1922.jpg 29. 1922
Year: 2017
Director: Zak Hilditch
A chameleonic performance from Thomas Jane anchors this understated, gothic story set in Depression-era Middle America, told in the style of a confession by the husband who we can tell right from the get-go is haunted by some horrible crime. When his wife insists on selling the land she’s inherited rather than work it, Jane’s unsophisticated field hand harangues their son into becoming an accomplice in her grisly murder. As with every Grand Guignol tale, though, we already know that the worst part isn’t the act of killing, but the endless paranoia of living with it. In the case of the movie’s guilty narrator, that means a vengeful and inevitable haunting filled with all the foreboding and creepy imagery you came to see. Stephen King adaptations have their hits and their misses, but this is a solid, straightforward story that gets by on the power of a dread-steeped plot and some compelling performances by good character actors you’ll most likely always be happy to see get screen time. —Ken Lowe


little-prince.jpg 28. The Little Prince
Year: 2016
Director: Mark Osborne
The film adaptation of Antoine de Saint-Exupéry’s seminal novella The Little Prince is a strange film—and not just because it finishes the entire story set out by the original source material before the first hour is over. But even as it struggles to not undermine its own messages in its second half, Mark Osborne’s adaptation bursts with life, and serves as an overly blunt but effective story about growing up without losing why childhood mattered. Or as the film succinctly puts it: It’s the difference between growing up and becoming a grown-up. Osborne creates a new framing device for Saint-Exupéry’s story of allegorical power—a little girl (Mackenzie Foy) who’s living a painfully practical existence. She lives with her single mother in the house next to the narrator, The Aviator (a madcap Jeff Bridges), her mom (Rachel McAdams) planning out every minute of her day, as represented by a comically detailed wall tableau. A friendship develops, and soon the little girl hungers to hear more of the Aviator’s story and The Little Prince’s adventures that he’s written over many years. Cutting between Bridges’ folksy narration and the internal world of the story he’s telling, the film flashes between computer-generated animation with photorealistic environments and stunning stop-motion. The storybook world is presented as a sprawling diorama fantasia with The Little Prince (Riley Osborne), made up of malted wood and meticulous tissue paper placement, and the world around him layered in fine fabric, construction paper and purposely artificial details like stars hanging from a string off the top of the frame. Admirable for its gentle hand when it comes to difficult subjects like the ephemeral nature of life, and for its bold visual style, The Little Prince is also a film whose final reel seems unwilling to recognize the realities of its own story. —Michael Snydel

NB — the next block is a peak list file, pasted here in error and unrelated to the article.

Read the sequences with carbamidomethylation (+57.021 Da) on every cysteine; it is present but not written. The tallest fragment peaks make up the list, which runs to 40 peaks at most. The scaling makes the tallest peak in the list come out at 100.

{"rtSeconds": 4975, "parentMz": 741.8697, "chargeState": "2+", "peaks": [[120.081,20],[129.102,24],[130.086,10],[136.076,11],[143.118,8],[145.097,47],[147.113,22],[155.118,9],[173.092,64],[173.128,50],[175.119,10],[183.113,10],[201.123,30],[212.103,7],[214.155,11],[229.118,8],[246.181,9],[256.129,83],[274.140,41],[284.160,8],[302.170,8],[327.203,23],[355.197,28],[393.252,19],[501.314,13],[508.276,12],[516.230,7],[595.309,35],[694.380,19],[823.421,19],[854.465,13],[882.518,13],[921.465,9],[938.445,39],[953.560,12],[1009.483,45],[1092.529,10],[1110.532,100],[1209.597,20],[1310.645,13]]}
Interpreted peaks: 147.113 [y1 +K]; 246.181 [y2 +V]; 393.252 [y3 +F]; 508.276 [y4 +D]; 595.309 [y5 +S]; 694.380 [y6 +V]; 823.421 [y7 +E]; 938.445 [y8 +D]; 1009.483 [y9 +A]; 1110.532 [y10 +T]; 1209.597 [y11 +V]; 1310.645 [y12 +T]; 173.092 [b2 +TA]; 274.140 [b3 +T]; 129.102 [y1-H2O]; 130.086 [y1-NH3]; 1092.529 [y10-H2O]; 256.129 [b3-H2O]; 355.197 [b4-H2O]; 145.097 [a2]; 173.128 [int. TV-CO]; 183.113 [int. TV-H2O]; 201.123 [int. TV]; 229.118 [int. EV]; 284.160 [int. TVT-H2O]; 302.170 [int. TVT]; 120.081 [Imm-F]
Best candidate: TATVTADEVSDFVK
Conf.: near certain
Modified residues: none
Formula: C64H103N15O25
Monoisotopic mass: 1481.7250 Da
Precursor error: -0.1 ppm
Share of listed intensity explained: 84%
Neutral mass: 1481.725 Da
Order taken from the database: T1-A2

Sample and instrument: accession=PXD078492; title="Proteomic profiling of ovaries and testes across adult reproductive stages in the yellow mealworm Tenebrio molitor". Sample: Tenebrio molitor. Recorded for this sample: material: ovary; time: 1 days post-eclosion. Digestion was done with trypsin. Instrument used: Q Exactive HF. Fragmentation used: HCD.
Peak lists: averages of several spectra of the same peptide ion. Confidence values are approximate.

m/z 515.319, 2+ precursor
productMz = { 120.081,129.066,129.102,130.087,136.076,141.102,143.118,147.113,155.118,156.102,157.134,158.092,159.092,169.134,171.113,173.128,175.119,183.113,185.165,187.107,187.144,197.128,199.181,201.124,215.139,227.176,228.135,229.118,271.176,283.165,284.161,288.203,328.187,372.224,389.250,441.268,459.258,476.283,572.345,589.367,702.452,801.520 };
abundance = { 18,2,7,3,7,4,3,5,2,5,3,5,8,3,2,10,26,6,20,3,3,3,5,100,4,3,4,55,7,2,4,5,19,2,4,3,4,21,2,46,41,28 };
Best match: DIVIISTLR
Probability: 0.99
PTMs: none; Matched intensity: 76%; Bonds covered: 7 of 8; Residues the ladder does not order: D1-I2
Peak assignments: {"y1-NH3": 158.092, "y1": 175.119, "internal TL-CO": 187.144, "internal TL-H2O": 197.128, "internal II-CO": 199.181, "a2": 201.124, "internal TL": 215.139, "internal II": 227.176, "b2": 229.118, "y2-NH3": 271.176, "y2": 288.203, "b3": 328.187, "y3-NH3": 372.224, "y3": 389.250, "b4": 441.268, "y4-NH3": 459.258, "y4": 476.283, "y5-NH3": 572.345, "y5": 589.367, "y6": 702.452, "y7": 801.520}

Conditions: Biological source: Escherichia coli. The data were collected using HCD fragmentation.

tony-robbins.jpg 27. Tony Robbins: I Am Not Your Guru
Year: 2016
Director: Joe Berlinger